What They didn’t teach you at the Law School
Law School prepares you to think, write and research like a lawyer, but once you’re at the door of a law firm or a courtroom, there’s a whole new set of skills you need. The present series of articles aims to enrich a new lawyer with all these skills in order for him/her to excel.
In the heat of battle at trial, sometimes we forget that the legal war may not end with the trial court’s judgment. The final victory ultimately may depend upon the record created and preserved for appeal. A successful lawyer, therefore, must focus not only on the trial but also on the possibility of appeal. This requires early planning and constant vigilance.
Start by preparing a thorough written analysis of the legal theories at issue in your case. Ensure that you include the elements of each cause of action and defence you plan to allege, and of those you anticipate your opponent to raise. Also consider whether your case presents any potential constitutional claims. Constitutional issues are of keen interest to appellate courts, and presenting interesting constitutional arguments may increase the chances for a grant of discretionary review or of oral argument on appeal.
Once you’ve started, begin building the record. There is nothing more important to an appeal than ensuring that there is an adequate record to present to the appellate court. The trial record is all that the appellate court may consider when deciding appellate issues. As you move into the pre-trial and trial phases, you must make sure that all issues are presented to the trial court, that error is preserved, and that harm from the error is shown on the appellate record. This means that you must be thorough in your writings to the court and ensure that the record is complete, clean and comprehensive.
Since your pleadings prescribe the substantive issues to be tried and ultimately to be considered on appeal, plead properly and well. Remain mindful of record preservation as you begin to narrow the battlefield through discovery, pre-trial motions, and hearings. The history of all pre-trial skirmishes will be told at the appellate level only through the record, and you might be relying on these early rulings to establish reversible error.
As you move through pre-trial and trial, look ahead to the statement of facts on appeal. The appellate court will view your case only through the record; therefore, the statement of facts is a critically important section of an appellate brief. Plan your presentation of evidence at trial so that you have fully fleshed out facts on appeal. There is nothing more tedious in preparing an appellate brief than searching the record for that one small—but now essential— fact that you are certain was mentioned somewhere, sometime.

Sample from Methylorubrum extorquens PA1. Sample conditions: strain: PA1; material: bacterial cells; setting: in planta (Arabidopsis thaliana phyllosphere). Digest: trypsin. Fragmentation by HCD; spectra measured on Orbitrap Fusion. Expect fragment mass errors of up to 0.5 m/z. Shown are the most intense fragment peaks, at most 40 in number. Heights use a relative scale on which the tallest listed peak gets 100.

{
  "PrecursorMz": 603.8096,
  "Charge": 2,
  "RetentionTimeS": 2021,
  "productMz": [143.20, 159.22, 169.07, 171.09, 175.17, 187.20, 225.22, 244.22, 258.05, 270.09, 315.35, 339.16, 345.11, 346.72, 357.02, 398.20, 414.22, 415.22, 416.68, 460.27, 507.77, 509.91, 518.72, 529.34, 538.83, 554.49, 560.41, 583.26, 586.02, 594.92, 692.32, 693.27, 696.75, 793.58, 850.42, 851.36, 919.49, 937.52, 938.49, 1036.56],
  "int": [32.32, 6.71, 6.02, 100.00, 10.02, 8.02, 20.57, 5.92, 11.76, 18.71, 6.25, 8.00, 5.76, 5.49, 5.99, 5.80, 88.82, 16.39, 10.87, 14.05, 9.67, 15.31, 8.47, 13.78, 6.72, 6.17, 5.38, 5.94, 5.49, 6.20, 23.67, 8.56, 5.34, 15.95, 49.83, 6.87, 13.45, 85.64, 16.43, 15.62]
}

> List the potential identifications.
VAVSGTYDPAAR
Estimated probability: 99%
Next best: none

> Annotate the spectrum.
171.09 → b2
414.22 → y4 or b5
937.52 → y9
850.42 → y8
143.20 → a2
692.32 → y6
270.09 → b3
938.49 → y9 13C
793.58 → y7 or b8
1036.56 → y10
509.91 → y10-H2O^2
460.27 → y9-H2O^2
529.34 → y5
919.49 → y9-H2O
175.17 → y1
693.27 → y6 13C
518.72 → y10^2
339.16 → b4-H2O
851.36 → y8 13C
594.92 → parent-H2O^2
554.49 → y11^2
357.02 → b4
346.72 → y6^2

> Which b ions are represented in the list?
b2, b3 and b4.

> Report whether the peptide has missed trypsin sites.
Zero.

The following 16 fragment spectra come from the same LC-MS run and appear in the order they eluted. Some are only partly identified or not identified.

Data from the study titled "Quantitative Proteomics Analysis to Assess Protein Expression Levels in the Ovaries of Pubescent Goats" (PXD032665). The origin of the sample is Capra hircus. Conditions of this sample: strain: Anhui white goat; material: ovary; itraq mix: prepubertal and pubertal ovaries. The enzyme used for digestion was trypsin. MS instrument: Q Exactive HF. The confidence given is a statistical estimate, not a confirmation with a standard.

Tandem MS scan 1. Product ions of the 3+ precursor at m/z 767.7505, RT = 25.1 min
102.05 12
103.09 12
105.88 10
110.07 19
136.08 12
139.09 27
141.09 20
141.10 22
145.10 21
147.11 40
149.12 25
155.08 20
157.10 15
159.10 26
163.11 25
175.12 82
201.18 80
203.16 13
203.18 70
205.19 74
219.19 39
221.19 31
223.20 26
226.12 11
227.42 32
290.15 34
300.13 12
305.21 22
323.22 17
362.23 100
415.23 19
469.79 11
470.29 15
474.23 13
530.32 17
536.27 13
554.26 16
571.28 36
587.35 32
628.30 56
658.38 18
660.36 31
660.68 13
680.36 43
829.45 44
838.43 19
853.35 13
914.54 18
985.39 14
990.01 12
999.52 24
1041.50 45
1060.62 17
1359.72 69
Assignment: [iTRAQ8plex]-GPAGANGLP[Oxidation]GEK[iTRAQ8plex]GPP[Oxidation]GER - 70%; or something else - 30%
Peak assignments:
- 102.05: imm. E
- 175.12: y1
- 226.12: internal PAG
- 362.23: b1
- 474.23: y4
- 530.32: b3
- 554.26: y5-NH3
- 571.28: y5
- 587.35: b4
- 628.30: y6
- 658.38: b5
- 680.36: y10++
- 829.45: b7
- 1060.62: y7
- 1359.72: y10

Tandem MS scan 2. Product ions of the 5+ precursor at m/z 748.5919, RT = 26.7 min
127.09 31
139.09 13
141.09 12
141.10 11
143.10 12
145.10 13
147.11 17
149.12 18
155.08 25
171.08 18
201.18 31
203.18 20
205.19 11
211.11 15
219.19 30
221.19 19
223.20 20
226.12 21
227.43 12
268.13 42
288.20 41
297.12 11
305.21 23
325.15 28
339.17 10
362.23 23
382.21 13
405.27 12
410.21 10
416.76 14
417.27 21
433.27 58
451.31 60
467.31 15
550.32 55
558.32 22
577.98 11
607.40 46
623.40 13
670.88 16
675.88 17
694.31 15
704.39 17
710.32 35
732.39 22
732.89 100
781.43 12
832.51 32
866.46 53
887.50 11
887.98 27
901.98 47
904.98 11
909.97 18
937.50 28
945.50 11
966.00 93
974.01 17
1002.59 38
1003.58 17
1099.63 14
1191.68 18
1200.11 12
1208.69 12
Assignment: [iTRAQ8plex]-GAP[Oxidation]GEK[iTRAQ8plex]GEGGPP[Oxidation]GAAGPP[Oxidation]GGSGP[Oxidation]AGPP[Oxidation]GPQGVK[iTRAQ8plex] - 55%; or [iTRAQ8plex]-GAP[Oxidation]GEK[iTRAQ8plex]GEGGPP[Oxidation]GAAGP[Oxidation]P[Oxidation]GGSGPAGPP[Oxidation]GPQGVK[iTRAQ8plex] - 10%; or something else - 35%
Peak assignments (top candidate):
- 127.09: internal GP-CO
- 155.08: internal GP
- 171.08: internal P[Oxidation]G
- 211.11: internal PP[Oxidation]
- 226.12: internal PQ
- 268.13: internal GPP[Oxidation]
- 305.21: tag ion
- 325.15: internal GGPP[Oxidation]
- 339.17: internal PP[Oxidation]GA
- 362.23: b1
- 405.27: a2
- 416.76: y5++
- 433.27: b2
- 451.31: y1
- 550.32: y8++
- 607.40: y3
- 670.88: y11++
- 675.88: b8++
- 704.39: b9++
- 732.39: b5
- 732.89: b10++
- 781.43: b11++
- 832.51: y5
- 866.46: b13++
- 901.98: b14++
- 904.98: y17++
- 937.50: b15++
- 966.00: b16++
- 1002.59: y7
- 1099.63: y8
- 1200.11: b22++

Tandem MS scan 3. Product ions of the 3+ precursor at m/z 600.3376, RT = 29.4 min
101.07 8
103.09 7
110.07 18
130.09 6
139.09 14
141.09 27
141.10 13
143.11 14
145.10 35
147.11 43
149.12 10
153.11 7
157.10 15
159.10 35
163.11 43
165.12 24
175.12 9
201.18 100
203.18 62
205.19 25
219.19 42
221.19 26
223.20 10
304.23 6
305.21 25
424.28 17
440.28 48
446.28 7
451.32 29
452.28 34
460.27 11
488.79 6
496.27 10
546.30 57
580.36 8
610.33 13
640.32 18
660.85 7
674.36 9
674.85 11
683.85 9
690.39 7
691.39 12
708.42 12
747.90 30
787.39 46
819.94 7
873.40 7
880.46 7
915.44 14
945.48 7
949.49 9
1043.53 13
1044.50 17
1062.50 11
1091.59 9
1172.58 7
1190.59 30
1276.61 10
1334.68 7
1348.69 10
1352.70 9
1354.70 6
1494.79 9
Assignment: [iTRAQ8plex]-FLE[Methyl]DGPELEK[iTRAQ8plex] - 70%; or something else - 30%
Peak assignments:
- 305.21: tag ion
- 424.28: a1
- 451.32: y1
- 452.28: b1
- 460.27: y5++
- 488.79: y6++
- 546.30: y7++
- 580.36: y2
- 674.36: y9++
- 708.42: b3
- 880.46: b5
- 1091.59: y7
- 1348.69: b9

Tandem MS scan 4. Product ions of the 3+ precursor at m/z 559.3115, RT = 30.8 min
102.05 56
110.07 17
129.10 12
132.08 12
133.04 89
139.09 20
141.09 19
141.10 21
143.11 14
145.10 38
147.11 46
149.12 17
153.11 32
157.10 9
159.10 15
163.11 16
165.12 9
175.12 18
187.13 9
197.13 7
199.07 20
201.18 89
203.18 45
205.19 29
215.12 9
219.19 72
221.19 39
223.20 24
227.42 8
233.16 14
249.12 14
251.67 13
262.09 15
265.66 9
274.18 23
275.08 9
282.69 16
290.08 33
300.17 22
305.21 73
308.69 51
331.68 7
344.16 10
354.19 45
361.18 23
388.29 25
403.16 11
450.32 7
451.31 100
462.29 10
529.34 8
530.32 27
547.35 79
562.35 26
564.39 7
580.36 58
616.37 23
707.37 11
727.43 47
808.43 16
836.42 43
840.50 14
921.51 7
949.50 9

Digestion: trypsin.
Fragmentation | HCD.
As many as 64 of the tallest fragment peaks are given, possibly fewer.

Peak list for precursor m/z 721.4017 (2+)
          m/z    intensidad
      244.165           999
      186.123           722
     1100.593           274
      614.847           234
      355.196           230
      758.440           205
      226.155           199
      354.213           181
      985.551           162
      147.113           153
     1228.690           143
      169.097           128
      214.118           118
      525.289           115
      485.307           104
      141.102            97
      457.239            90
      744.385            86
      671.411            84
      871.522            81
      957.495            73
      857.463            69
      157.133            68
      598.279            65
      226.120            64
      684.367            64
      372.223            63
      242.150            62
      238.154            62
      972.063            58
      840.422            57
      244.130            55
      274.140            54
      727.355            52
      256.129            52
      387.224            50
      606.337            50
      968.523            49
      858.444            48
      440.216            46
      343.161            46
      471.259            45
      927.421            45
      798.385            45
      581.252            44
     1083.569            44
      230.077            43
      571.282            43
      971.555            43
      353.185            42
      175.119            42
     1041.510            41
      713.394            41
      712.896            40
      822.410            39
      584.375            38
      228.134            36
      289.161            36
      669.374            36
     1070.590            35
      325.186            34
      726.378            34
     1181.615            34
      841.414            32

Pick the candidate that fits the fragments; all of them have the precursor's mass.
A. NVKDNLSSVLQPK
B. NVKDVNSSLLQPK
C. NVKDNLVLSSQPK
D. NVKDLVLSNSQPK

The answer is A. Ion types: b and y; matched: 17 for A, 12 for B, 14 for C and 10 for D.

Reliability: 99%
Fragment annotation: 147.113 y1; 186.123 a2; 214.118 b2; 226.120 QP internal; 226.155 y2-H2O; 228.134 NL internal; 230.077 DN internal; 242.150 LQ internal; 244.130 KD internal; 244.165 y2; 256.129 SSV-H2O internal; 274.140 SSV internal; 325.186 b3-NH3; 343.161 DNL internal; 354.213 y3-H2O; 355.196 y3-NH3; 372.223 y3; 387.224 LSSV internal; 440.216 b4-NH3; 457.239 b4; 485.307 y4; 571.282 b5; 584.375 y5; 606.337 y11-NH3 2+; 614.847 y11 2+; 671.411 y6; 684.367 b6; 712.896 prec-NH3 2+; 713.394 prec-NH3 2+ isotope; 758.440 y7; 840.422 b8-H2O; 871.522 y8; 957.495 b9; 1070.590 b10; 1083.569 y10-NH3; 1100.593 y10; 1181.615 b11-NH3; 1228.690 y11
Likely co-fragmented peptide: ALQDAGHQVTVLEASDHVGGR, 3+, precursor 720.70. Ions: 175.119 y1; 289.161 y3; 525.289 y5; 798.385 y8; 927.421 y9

To preserve the issue for appeal, you must raise an objection, ask for a cure, and secure a ruling. You must ensure that the trial record accurately reflects timely, meaningful objections, made on clearly stated grounds and followed by a ruling by the court (or a clear request to rule). Pay attention to the timeliness of your objections. Generally, the objection must be made as soon as the objectionable situation arises. A premature or late objection is like no objection and does not preserve an error.
To present your case fully on appeal and to preserve clearly an error for review, ensure that the appellate record is complete, reflecting all substantive issues argued, any complaint about the error and its preservation, and the harm that the error caused. So make sure that the clerk has filed all your pleadings and motions, as well as all orders and the judgment. Get a file-marked copy for your file. Ensure that exhibits are actually admitted into evidence or made part of the record as excluded. Exhibits that are merely marked and offered are not part of the record on appeal. If the trial court excludes an exhibit, ask the court to admit the document as a ‘court exhibit’ so that you can show the appellate court what was excluded in order to obtain reversal on appeal.
Keep the record clean. Correct any misstatement of the court or opposing counsel immediately. Also take remedial measures to clean up prejudicial evidence in the record and preserve the error if it remains.
Specificity in objections is the key to preserving arguments about charge error. A party objecting to a charge must point out distinctly the objectionable matter and the grounds of the objection. To avoid waiving complaints of harmful charge error, be certain to make all objections to the charge on the record. Be sure to obtain rulings on the record to all oral objections to the charge.
Preserve appellate arguments post-trial, and prepare for attack on the appellate front. Preservation of the record after judgment is critical to an effective appeal. It is essential that post‑trial motions be carefully drafted to preserve appellate arguments. These motions include motions for judgment, motions for new trial, and motions to modify, correct, or reform the judgment. Also carefully follow your jurisdiction’s rules for preserving appellate complaints about the court’s findings of fact and conclusions of law. Further, be mindful of time limitations for filing post-trial motions.